Exceptional Magazine : 2017 Exceptional Magazine
29 Exceptional Australia 2017 Q What inspired you to start STREAT? A My partner and I had worked at a similar social enterprise, KOTO, for two years, and I could see there was a need for a global and scalable social enterprise model to help homeless youth. I gave up my decade- long job at the CSIRO (Commonwealth Scientific and Industrial Research Organisation) to pursue the idea, and we co-founded STREAT after four years of researching the enterprise while undertaking unpaid volunteer work at KOTO. Q What is unique about STREAT? A STREAT is a hospitality social enterprise that tackles youth disadvantage and homelessness by providing life skills, support, work experience and training to young people aged between 16 and 25 in Melbourne. Tastes good, does good Social entrepreneur When STREAT looks at each of its young people, it doesn’t see them as homeless, criminals, drug addicts or mentally unwell ... We pioneered one of Australia’s first equity investment in a social enterprise with the acquisition of the Social Roasting Company, which operated two cafés and a coffee roastery. We have a team of baristas, chefs and bakers as well as a team of psychologists, social workers and youth workers, who all work together to support and train the most complex young people. Q What is the ethos behind STREAT? A STREAT provides a place to belong that gives ‘unconditional positive regard’ with a strengths-based, holistic and integrated approach. We focus on three key areas: Healthy self — providing individualised case management and coordination of specialist services (including detox, juvenile justice and mental health), a life skills program, and involvement in creative and recreational social activities Healthy job — providing a pathway of training and employment opportunities, with extensive work experience and a supported transition into open employment Healthy home — working with specialist housing providers to ensure our young people have a safe and affordable home Q Was it difficult to obtain funding in Australia? A We needed significant start-up capital, which was unlikely to be found in Australia, so we ended up with Danish philanthropists backing us. We have continued to seek oversees supporters, and STREAT’s growth has now been powered with investment and philanthropy from Australia, Denmark, the US and the UK. Q What are your plans for STREAT? A Over the last five years, STREAT has worked with more than 600 young people, and with the upcoming scaling of the business, we aim to be working with 250 young people each year by the end of 2017. If we achieve our goal to change a life every mealtime by 2022, that’s 1,095 young people each year. I am determined to build a globally operating social enterprise that can shift the dial on youth disadvantage and poverty. We are already 70% self-funded and expect to reach complete financial self-sufficiency within the next three years. This is an enormous milestone that will have national as well as international significance. By 2019, STREAT aims to be helping 365 young people each year and to be completely self-funded through its business operations. It hopes to be changing a life every mealtime by 2022. it sees young superheroes who are yet to discover their superpowers.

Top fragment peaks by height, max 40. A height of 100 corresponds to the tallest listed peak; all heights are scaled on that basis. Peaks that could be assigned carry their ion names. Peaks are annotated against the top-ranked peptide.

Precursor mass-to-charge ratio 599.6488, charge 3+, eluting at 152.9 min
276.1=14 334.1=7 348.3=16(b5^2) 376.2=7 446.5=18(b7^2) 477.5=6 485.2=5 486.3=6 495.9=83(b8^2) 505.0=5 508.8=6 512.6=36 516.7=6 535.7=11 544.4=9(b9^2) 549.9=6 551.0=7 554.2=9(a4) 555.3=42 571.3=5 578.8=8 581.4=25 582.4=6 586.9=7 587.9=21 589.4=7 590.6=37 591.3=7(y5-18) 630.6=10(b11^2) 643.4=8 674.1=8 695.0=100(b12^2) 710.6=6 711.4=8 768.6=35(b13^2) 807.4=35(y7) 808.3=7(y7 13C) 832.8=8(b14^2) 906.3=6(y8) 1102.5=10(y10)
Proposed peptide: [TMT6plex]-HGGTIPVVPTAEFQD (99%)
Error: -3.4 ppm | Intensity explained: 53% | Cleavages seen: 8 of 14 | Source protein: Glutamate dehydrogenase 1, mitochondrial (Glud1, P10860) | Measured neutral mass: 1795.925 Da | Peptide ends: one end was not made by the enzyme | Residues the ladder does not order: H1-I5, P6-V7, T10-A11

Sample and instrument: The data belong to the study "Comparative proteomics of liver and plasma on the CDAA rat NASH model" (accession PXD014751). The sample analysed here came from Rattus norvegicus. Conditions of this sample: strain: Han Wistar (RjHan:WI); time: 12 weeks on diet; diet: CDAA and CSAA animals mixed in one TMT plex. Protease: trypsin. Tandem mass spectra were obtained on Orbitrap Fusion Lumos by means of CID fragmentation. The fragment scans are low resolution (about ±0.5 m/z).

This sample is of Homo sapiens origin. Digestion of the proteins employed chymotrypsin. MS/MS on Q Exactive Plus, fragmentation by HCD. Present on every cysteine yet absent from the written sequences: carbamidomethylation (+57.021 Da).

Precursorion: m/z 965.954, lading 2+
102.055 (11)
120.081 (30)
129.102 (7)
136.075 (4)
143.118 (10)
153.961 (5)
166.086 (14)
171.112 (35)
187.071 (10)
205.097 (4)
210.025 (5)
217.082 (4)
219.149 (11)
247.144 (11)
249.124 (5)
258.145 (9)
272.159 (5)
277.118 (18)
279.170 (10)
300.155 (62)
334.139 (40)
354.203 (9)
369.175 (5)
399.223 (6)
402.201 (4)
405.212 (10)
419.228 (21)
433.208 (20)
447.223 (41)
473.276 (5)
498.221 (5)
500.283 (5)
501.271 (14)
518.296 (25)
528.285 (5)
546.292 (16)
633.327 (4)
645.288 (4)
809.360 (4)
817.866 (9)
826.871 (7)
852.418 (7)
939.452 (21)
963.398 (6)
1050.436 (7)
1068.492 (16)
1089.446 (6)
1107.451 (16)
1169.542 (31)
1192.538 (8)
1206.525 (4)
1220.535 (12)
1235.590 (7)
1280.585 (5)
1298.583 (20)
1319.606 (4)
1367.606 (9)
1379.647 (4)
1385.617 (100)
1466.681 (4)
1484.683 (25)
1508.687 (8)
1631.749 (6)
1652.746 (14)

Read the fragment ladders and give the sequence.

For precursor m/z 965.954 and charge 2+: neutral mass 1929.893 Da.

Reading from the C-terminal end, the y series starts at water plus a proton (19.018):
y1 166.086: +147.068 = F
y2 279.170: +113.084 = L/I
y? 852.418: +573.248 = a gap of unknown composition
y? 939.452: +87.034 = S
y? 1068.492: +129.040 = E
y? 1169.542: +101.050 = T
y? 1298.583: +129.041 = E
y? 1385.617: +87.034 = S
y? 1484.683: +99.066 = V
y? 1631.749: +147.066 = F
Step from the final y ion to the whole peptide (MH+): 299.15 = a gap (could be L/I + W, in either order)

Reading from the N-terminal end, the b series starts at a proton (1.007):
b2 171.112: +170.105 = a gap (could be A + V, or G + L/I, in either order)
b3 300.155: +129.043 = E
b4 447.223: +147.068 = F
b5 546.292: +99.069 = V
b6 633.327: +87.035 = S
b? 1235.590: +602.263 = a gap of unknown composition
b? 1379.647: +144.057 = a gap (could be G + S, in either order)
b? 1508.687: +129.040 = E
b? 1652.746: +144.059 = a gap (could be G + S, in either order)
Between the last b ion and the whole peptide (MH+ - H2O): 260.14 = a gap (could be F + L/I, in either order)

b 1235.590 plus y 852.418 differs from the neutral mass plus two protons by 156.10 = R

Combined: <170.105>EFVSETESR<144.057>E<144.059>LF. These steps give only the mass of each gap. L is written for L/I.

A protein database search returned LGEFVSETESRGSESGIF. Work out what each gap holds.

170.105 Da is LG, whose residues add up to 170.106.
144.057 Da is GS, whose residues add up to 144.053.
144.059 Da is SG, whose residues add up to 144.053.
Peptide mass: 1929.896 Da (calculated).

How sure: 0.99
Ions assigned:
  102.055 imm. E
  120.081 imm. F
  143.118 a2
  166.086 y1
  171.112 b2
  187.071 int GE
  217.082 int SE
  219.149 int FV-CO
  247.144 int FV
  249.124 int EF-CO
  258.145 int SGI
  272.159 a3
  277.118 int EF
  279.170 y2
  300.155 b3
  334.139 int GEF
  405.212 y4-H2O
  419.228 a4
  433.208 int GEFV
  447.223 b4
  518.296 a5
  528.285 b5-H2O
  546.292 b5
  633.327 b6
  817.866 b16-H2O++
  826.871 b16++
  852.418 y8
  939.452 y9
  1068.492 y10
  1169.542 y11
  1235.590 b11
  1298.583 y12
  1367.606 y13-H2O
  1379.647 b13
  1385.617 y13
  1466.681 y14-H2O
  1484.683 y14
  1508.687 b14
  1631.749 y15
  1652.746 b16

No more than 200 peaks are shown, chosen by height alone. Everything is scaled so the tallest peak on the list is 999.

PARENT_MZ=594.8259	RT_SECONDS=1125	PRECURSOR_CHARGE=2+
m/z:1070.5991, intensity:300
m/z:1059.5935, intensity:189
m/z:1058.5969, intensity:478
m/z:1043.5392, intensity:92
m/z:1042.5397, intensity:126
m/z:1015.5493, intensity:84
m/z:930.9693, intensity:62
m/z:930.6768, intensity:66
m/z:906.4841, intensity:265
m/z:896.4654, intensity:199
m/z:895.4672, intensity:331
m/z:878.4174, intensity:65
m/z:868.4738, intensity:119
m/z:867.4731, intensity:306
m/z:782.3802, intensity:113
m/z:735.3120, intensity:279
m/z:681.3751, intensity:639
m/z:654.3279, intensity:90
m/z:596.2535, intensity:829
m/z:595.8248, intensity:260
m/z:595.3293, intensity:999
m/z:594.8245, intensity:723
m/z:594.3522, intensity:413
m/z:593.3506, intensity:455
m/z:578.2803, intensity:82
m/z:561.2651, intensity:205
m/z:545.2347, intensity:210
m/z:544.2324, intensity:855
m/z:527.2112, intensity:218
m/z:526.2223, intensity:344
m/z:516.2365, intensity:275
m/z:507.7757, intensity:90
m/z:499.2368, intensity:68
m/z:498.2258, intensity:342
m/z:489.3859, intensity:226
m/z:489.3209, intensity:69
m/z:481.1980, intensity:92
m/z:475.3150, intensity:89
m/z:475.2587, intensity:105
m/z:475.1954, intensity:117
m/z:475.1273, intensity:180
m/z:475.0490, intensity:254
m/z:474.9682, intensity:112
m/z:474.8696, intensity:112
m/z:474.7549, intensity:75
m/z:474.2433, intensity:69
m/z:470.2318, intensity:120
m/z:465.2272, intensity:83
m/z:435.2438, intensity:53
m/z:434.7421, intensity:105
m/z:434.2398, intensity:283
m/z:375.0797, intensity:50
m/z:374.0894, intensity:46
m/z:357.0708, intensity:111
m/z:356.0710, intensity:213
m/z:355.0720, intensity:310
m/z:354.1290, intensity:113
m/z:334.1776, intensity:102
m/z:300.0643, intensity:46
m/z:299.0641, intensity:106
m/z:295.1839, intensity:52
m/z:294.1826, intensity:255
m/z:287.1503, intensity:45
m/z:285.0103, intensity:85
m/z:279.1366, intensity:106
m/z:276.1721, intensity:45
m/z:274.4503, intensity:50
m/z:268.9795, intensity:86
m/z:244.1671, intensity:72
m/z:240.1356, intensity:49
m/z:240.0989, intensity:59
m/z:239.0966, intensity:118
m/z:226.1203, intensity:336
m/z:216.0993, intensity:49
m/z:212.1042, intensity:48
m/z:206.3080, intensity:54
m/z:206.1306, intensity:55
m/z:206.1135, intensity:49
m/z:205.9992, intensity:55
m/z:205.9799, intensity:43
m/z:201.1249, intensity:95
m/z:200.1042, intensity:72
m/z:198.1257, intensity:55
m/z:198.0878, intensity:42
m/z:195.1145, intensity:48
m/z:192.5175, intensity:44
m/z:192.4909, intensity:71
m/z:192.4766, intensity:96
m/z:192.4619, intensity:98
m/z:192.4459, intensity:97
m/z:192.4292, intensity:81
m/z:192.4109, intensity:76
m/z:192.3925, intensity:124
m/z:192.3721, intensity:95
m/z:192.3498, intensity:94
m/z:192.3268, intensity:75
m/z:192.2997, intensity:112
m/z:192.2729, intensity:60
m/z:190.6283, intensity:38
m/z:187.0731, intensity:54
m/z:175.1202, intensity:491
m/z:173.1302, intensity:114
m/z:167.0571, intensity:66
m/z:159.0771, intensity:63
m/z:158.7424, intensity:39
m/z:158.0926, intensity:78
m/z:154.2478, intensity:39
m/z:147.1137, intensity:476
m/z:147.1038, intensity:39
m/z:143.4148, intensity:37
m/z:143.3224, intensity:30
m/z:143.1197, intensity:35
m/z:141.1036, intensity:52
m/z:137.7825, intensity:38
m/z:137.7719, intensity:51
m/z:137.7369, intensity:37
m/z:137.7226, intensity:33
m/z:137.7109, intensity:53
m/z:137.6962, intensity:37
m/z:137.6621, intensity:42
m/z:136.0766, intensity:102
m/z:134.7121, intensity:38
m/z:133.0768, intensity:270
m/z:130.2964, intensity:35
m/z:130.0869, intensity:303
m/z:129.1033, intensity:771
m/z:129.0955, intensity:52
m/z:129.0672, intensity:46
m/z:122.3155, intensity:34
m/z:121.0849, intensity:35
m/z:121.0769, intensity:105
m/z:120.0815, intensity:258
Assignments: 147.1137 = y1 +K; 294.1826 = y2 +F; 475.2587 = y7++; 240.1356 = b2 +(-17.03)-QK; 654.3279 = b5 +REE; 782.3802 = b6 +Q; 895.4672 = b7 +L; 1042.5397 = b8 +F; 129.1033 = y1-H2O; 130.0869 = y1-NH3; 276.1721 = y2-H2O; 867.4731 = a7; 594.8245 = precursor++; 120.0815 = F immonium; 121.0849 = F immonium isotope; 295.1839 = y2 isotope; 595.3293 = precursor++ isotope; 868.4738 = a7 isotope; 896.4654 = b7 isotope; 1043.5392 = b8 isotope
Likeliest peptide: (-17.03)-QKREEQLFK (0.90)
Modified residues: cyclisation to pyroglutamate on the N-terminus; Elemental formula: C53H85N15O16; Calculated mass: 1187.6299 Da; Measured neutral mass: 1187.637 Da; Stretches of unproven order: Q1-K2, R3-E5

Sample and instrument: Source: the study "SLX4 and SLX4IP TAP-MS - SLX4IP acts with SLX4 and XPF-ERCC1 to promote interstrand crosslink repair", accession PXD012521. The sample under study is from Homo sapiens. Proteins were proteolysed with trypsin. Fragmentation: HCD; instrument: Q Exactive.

2016 Exceptional Magazine